I really don’t think it can be overestimated how important context can be when it comes to troubleshooting or evaluating the health of an infrastructure. When starting to troubleshoot a complex problem, web ops 101 “best practices” usually start with asking at least these questions:
- When did this problem start?
- What changes, if any, (software, hardware, usage, environmental, etc.) were made just previous to the start of the problem?
The context surrounding these problem events are pretty damn critical to figuring out what the hell is going on.
Most monitoring systems are based around the idea that you want to know if a particular metric is above (or sometimes below) a certain threshold, and have ‘warning’ or ‘critical’ values that represent what is going bad or already bad. When these alarms go off, knowing how and when they got there is really important your troubleshooting approach. This context is paramount in figuring out where to spend your time and focus.
For example: an alarm goes off because a monitor has detected that some metric has reached a critical state. Something that goes critical instantly can be quite different than something that edged into critical after being in a warning state for some time.
Check it out:
For this discussion, the actual metric here isn’t that important. It could be CPU on a webserver, it could be latency on a cache hit or miss on memcached/squid/varnish/etc, or it could be network bandwidth on a rack switch. The values you set for warning and critical are normally informed by how much tolerance the system can withstand being in warning mode, and given ‘normal’ failure modes, and allow enough wall-clock time for recovery actions to take place before it reaches critical.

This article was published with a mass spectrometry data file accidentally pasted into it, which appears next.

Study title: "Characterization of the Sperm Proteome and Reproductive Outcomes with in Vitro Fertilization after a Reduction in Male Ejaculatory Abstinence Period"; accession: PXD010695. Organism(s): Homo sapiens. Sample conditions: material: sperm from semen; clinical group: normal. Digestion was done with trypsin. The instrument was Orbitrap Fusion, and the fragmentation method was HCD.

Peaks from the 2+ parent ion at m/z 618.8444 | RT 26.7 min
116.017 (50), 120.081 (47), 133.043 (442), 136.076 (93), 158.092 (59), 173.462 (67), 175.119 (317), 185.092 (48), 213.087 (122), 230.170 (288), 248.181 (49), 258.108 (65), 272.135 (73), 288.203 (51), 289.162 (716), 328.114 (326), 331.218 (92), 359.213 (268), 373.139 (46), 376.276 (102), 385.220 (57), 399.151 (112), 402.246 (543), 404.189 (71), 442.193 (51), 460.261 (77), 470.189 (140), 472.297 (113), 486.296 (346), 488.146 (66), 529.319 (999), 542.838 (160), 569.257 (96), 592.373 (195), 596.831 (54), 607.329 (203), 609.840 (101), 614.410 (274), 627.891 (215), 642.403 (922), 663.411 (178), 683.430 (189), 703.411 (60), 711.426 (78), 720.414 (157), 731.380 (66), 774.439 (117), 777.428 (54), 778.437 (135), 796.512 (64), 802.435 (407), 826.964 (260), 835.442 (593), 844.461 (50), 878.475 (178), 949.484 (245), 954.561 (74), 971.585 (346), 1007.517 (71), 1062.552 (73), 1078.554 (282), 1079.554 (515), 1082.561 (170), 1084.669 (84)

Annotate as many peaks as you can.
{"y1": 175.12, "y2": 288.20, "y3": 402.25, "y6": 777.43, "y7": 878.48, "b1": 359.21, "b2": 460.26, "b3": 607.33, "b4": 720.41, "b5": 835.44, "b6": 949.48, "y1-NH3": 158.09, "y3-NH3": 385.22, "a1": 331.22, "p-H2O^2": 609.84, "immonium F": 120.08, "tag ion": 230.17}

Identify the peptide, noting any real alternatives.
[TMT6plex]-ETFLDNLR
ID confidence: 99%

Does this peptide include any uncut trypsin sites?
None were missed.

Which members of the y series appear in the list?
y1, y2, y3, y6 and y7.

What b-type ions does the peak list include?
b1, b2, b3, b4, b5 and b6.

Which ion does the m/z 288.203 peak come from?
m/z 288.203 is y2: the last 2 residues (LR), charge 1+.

Most people would approach these two scenarios quite differently, because of the context that time lends to the issue.
In the book, I give an example of how valuable this context is in troubleshooting interconnected systems. When metrics from different clusters or systems are laid right next to each other, significant changes in usage can be put into the right context. Cascading failures can be pretty hard to track down to begin with. Tracking them down without the big picture of the system is impossible. That graph you’re using for troubleshooting: is it showing you a cause, or symptom?
Because context is so important, I’m a huge fan of overlaying higher-level application statistics with lower-level systems ones. This guy has a great example of it over on the Web Ops Visualization group pool:
He’s not just measuring the webserver CPU, he’s also measuring the ratio of requests per second to total CPU. This is context that can be hugely valuable. If any of the underlying resources change (faster CPUs, more caching on the back-end, application optimizations, etc.) he’ll be able to tell quickly how much benefit he’ll gain (or lose) by tracking this bit.
At the Velocity Summit, Theo mentioned that since OmniTI started throwing metrics for all their clients into reconnoiter, they almost always plot their business metrics on top of their system metrics, because why the hell not? Even if there’s no immediate correlation, it gives their system statistics the context needed for the bigger picture, which is:
How is my infrastructure actually enabling my business?
I’ll say that gathering metrics is pretty key to running a tight ship, but seeing them in context is invaluable.